The number of council-owned road bridges deemed substandard rose 7% in the last year, new figures show.
Some 3,441 bridges in Britain were not fit to support the heaviest lorries in 2016/17, according to motoring research charity RAC Foundation.
This represents around one in every 22 of the 74,000 bridges on the local road network and is up from 3,203 the previous year.
Many of these structures have weight restrictions and others are under programmes of increased monitoring or managed decline.
Devon has the highest number of substandard bridges at 249, followed by Somerset (168), Essex (160) and Cornwall (144).
Some are substandard because they were built to earlier design standards, while others have deteriorated through age and use.
RAC Foundation director Steve Gooding said the figures were "unwelcome, if unsurprising".
He said: "The road maintenance crisis faced by financially beleaguered councils is often reported in terms of potholes to be filled, but this research hints at the wide spectrum of things needing attention, including blocked gullies, overgrown verges and, of course, fragile bridges."
The total cost of clearing the backlog of work on all bridges, including those that are substandard, was estimated at £5 billion, up from £3.9 billion a year earlier.
But annual council spending on bridges had fallen by 18% year-on-year to £367 million.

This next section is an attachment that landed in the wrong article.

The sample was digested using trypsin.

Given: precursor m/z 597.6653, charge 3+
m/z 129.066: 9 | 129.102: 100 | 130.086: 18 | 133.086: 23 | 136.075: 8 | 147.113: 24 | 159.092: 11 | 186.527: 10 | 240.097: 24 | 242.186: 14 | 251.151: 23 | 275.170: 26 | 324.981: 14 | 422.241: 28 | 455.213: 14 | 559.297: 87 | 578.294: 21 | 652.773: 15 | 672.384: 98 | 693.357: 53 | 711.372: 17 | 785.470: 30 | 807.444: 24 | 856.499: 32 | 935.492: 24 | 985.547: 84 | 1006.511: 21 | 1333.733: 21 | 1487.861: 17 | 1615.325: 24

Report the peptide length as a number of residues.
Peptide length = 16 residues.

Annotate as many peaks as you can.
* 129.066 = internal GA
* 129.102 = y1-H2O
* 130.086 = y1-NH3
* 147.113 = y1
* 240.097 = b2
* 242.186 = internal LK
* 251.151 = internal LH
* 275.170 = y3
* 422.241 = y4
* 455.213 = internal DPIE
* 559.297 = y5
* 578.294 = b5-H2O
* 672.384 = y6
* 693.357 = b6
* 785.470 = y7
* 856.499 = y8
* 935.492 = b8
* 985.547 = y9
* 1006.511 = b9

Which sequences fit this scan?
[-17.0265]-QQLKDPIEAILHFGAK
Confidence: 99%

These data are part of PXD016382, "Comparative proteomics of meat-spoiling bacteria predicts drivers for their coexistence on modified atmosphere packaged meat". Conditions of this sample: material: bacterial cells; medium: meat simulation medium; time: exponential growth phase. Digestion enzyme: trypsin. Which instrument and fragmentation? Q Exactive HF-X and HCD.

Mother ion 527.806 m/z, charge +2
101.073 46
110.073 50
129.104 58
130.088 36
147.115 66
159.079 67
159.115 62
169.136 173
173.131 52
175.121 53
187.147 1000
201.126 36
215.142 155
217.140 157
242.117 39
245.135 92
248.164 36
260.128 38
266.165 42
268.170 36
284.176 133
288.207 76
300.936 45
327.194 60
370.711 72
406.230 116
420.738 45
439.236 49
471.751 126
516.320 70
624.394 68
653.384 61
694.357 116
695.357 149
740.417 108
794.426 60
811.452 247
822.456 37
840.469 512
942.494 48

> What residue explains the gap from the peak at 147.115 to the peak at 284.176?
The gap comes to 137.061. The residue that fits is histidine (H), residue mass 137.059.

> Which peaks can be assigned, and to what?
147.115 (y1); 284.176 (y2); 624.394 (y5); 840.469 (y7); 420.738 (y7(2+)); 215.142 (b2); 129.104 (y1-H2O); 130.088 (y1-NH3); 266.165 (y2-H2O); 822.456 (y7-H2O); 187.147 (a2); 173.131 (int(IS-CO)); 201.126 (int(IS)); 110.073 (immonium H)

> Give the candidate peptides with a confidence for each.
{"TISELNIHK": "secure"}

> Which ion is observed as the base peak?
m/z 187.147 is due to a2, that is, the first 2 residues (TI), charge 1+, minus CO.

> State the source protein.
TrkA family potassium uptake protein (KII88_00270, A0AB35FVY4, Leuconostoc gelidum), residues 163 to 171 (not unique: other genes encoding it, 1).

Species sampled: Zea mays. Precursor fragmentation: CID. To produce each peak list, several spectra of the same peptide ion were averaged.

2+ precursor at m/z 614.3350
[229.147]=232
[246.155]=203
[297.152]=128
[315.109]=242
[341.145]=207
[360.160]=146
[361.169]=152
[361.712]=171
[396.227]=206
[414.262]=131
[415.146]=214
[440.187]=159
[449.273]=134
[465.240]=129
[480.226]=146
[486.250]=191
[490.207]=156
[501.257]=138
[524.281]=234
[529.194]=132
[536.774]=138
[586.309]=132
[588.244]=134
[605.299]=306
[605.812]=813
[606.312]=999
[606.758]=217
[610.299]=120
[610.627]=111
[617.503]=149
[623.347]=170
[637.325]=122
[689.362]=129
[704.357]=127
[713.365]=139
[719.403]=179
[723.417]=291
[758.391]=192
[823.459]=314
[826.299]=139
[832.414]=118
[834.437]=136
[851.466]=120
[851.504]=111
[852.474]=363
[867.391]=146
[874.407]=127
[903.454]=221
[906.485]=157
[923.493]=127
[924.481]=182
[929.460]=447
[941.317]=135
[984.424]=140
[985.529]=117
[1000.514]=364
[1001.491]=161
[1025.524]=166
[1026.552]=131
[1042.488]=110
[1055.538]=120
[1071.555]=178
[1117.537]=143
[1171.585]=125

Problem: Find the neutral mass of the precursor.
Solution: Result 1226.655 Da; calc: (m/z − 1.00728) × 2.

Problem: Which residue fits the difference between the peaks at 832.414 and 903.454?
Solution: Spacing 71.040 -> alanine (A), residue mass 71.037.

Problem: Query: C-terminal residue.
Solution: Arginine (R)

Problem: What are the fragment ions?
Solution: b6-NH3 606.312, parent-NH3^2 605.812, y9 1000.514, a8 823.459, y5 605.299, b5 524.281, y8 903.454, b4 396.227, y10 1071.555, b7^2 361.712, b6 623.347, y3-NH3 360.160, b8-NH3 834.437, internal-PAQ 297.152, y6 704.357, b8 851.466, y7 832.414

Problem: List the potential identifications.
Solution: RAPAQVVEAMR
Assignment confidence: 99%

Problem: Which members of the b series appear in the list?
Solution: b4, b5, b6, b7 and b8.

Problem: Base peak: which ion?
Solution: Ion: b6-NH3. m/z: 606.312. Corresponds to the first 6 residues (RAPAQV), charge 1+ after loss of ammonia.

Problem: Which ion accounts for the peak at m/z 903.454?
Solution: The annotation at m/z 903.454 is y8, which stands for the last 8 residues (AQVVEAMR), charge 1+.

Mr Gooding said: "As council budgets continue to be squeezed by the growing pressure of social care, these numbers are a stark illustration of the gloomy consequences for the quality and integrity of our local networks."
The study was carried out in partnership with Adept, a group representing local authority bosses responsible for transport and other sectors.
Martin Tett, transport spokesman at the Local Government Association, representing more than 370 councils in England and Wales, insisted local authorities were "doing what they can" to maintain roads in the face of "increasing budgetary pressures".
He urged the Government to reinvest the equivalent of 2p per litre of existing fuel duty into local roads maintenance as well as provide "long-term and sustained investment".
On Tuesday, a bridge that features in Thomas Hardy's novel Tess of the D'Urbervilles partially collapsed into a river.
The Grade II* listed Wool Bridge was considered to be the best preserved Elizabethan bridge in Dorset, where it crosses the River Frome.
It was already closed to traffic except for cyclists.